January 31st, 2011 at 17:19 | #8

    conrad, you’re on the right track. Just take those thought processes a bit further. What will happen to the people in rich nations disposable income with a doubling of fuel and food prices? What will happen to poor people in developing nation’s disposable income with a doubling of fuel and food prices? What happened to the world economic system when oil prices were $145 per barrel?

  9. Alice
    January 31st, 2011 at 18:36 | #9

    Ikono – you forget the might of the US military machine is no longer in its armies but in expensive high tech equipment and planes that deliver only destruction. I doubt the ?? “U.S.” can commandeer resources from foreign nations. I suspect like a nation with pockets of powerful hit and run pirates, the latter actually commandeer greater resources from their own feebly controlled government budget budgets and even more enfeebled civilians (US), plus the odd few tanker loads of foreign oil they may get by attempting to support by questionable means what they hope are US friendly foreign despot style regimes.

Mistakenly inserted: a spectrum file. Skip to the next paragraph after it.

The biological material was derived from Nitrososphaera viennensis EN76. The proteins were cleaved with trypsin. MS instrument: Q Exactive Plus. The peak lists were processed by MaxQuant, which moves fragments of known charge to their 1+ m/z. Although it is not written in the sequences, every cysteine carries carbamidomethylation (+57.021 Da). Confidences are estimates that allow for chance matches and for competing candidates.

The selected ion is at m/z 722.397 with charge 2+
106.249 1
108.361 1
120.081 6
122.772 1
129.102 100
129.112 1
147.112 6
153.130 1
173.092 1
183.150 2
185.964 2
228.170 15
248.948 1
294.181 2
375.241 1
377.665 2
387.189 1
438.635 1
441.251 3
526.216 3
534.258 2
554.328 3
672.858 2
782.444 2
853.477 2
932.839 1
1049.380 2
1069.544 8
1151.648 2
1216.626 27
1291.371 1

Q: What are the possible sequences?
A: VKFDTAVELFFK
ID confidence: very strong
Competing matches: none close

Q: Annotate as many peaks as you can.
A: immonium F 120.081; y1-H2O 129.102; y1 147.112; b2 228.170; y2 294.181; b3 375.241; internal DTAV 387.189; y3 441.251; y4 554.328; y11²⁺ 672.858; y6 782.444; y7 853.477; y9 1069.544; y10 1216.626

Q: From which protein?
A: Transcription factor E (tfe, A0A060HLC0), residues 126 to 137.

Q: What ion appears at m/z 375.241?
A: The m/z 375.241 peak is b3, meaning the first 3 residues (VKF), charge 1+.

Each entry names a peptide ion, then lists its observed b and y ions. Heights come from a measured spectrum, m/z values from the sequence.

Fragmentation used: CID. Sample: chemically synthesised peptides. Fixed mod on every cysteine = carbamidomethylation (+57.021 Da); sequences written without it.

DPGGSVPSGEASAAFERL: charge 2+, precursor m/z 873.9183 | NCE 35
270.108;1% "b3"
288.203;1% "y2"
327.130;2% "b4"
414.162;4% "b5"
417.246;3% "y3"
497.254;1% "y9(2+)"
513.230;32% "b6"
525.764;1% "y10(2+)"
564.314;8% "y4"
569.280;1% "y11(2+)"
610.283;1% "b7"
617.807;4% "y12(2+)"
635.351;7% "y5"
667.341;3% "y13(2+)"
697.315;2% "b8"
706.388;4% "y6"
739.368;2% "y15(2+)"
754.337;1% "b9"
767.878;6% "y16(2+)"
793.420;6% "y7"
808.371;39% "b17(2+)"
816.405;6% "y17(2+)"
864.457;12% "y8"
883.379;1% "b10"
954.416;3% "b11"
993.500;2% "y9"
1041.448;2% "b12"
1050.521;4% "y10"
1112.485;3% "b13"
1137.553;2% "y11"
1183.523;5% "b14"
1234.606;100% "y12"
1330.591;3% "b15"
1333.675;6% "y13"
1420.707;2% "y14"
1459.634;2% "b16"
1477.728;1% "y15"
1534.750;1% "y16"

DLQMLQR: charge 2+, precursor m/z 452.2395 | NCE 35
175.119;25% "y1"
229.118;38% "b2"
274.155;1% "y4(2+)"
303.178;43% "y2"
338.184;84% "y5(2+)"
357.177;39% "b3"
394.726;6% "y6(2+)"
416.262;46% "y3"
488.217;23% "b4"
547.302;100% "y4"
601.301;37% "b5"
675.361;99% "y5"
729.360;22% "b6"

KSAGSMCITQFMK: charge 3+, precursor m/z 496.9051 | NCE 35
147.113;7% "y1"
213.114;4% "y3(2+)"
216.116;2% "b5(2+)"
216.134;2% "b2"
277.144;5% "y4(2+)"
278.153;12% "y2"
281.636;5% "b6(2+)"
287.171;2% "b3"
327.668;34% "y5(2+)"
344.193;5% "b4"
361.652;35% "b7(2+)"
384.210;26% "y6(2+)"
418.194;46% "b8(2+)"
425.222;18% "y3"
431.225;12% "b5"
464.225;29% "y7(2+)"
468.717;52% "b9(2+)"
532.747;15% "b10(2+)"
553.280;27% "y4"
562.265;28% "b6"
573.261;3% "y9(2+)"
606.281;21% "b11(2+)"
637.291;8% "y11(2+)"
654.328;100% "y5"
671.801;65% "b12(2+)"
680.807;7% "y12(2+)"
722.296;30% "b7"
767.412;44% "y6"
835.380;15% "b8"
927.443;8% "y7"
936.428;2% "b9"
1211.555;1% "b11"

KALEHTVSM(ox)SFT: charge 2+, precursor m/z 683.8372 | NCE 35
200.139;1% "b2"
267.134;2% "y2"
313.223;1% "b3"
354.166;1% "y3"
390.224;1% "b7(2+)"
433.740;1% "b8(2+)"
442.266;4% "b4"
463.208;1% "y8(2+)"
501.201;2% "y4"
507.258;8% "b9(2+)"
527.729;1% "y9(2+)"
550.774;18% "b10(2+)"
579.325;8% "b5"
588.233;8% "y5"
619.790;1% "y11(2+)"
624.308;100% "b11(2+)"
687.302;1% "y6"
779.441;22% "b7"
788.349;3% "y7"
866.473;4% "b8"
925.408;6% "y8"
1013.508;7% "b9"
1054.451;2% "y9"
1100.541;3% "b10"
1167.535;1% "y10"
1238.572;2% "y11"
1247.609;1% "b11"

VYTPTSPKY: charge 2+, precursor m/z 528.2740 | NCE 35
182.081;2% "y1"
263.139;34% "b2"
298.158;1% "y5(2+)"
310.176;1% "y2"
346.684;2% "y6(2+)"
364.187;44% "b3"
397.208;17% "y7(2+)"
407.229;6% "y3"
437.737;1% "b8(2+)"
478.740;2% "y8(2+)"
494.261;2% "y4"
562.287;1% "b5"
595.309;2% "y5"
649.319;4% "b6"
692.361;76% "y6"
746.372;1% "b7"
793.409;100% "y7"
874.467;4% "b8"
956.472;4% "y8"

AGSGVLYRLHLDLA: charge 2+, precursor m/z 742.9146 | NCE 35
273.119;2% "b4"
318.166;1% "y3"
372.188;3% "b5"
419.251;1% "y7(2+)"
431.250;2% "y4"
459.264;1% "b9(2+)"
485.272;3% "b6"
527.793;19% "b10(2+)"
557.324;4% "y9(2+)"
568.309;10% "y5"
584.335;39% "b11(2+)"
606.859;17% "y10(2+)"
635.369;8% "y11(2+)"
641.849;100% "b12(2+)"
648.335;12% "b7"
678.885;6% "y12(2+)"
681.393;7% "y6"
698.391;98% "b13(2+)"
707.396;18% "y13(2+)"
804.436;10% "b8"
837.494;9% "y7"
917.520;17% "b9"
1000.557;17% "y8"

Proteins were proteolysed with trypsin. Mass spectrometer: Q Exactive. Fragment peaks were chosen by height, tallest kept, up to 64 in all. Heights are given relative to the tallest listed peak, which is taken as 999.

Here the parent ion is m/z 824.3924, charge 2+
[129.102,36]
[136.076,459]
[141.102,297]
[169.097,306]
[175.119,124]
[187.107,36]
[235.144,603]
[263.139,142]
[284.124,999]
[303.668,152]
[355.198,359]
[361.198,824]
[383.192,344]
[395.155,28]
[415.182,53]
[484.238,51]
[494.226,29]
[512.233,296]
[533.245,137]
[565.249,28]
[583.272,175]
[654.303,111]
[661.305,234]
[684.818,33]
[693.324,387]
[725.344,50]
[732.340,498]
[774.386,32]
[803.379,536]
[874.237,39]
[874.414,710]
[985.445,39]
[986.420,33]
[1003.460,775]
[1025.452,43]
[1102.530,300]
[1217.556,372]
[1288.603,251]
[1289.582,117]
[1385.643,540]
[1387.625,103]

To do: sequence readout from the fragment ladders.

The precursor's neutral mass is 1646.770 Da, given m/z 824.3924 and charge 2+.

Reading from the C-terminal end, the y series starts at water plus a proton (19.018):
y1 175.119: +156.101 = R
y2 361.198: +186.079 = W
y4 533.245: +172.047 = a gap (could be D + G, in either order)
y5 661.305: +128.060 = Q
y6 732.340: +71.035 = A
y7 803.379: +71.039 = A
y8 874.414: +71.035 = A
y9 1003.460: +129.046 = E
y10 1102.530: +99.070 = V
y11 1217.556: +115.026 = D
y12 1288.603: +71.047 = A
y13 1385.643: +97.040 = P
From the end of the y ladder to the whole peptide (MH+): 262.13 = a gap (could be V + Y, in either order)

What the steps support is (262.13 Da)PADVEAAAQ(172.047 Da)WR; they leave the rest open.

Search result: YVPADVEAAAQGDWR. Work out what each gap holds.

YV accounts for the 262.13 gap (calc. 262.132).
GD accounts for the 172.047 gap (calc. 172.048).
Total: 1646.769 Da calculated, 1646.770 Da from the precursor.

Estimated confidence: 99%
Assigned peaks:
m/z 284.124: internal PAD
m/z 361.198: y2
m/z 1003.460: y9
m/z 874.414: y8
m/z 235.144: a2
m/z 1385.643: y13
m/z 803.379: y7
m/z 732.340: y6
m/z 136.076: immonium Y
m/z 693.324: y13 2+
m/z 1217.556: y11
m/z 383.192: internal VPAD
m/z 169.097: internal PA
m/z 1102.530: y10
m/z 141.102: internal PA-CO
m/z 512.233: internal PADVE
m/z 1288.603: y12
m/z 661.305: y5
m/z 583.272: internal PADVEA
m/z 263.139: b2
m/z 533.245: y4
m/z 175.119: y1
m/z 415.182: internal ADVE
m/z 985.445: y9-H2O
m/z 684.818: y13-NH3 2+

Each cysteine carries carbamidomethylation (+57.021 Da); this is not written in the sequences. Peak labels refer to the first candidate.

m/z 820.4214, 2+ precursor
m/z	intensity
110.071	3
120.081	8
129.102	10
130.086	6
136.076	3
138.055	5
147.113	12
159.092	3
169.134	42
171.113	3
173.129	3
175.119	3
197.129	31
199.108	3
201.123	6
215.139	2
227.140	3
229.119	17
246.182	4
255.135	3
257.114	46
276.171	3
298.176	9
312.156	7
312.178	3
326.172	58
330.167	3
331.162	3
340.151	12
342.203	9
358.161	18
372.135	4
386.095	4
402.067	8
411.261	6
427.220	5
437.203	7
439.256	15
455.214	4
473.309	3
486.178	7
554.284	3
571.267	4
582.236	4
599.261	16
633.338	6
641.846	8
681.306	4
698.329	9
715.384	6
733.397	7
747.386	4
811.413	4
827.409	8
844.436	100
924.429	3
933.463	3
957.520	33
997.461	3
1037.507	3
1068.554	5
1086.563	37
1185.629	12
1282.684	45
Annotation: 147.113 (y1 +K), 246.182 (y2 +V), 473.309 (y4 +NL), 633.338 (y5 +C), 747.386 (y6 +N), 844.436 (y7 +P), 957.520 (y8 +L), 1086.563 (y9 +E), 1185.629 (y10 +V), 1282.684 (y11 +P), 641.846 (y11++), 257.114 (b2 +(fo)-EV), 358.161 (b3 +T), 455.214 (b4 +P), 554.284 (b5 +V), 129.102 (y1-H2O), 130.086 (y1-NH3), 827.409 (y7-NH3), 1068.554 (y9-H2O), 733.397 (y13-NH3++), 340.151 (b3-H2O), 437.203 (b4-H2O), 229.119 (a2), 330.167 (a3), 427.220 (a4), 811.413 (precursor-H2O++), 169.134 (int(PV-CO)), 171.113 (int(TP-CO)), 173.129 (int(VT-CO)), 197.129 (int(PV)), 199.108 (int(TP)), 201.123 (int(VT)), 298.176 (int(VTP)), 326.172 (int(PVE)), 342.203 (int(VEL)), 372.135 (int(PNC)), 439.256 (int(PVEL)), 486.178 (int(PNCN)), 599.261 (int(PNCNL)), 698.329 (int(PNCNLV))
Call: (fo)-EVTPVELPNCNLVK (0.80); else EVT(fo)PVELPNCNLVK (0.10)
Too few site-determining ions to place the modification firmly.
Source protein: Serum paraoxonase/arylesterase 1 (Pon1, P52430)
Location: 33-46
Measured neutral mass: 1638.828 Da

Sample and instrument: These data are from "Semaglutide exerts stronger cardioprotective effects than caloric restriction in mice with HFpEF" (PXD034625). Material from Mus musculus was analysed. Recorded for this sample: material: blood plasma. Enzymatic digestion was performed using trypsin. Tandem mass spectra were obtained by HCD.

This isnt the sort of commandeering we can ascribe to the “entire US” but to a few powerful corporate friends of the corporate military complex that the US has spawned inside itself.

  10. conrad
    January 31st, 2011 at 19:09 | #10

    Salient Green,